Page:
Travis Scott, Drake Hit with $750 Million Lawsuit Over Astroworld

Travis Scott, Drake Hit with $750 Million Lawsuit Over Astroworld

Travis Scott and Drake are facing a $750 million lawsuit over the Astroworld tragedy.

On Tuesday, Buzbee Law Firm filed the suit on behalf of at least 125 victims and the family of 21-year-old Axel Acosta. Acosta was amongst the 10 people who died during a crowd surge at the festival, which also left hundreds of people injured. The lawsuit also names Live Nation, Epic Records and event streamer, Apple Music, as defendants, alongside several others.

According to court documents obtained by People, the Houston-based law firm claimed Acosta went into cardiac arrest and collapsed before being "trampled by those fighting to prevent themselves from being crushed." The surge reportedly happened when Drake appeared on stage as a special guest, with the firm also arguing that Scott has a "prolific" history of "inciting violence" at his shows.

"As he lay there under a mass of humanity, dying, the music played and streamed on — for almost forty minutes," Buzbee alleged. "Axel Acosta loved and adored Travis Scott and the other performers at Astroworld — the feeling was not mutual."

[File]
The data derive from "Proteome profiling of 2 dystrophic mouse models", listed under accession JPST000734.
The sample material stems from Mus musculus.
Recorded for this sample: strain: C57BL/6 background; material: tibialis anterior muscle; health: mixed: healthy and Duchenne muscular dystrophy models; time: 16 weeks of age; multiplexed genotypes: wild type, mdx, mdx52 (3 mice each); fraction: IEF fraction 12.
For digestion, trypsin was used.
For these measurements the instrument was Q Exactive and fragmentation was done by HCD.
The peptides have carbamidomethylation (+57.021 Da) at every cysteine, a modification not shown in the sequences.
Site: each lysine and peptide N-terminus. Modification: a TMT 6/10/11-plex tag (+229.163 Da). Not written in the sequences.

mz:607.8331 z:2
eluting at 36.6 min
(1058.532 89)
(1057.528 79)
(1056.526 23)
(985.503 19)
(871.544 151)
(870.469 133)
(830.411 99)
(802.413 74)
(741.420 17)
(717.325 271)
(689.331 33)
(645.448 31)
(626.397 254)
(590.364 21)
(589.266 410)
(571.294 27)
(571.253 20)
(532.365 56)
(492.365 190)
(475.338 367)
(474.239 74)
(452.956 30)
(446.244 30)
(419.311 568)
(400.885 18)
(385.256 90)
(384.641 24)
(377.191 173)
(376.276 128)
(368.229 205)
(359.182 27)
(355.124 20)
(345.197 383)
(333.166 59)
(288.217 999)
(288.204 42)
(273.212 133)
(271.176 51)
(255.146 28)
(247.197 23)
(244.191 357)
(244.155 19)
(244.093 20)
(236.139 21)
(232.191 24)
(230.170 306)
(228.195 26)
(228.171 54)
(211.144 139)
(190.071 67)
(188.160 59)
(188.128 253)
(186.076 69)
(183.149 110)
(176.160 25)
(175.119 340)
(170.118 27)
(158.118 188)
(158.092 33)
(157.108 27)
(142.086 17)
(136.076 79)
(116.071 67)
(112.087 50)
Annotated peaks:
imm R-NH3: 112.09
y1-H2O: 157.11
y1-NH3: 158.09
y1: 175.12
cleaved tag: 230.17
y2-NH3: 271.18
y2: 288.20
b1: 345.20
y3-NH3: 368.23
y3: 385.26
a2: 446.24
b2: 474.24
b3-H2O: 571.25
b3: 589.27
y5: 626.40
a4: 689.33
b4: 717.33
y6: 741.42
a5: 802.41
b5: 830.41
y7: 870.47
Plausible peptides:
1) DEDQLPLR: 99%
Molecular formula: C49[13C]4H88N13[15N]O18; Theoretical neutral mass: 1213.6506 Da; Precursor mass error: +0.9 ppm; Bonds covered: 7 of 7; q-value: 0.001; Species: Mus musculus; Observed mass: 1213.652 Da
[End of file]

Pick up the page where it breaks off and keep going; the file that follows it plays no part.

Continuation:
The filing went on to accuse the defendants of not even making a "minimal effort" to keep concertgoers safe before Buzbee reiterated that "the victims on that night went to Astroworld for fun." The firm added that Scott's offers to cover the funerals of those who died and refund tickets for all attendees was a "transparent and grotesque effort of the Defendants to limit their liability, after the fact, to the families of those killed or injured."

"The Acosta family would rather [Scott] have privately spent money on proper planning, adequate security and medical staff before the concert, instead of publicly stating that he would pay for the funerals of those that were crushed and killed," Buzbee continued. The law firm also stated that it will file another lawsuit on behalf of 100 other people.

Per the Houston Chronicle, Scott and concert organizers are also facing at least 36 other lawsuits based on similar accusations.

In response, the rapper's attorney, Edwin McPherson, said that "nobody told" Scott about the mass casualty event until afterwards. Scott also issued a statement via social media, writing that he was "absolutely devastated by what took place."

Photos via Getty / Rick Kern & Mike Marsland / WireImage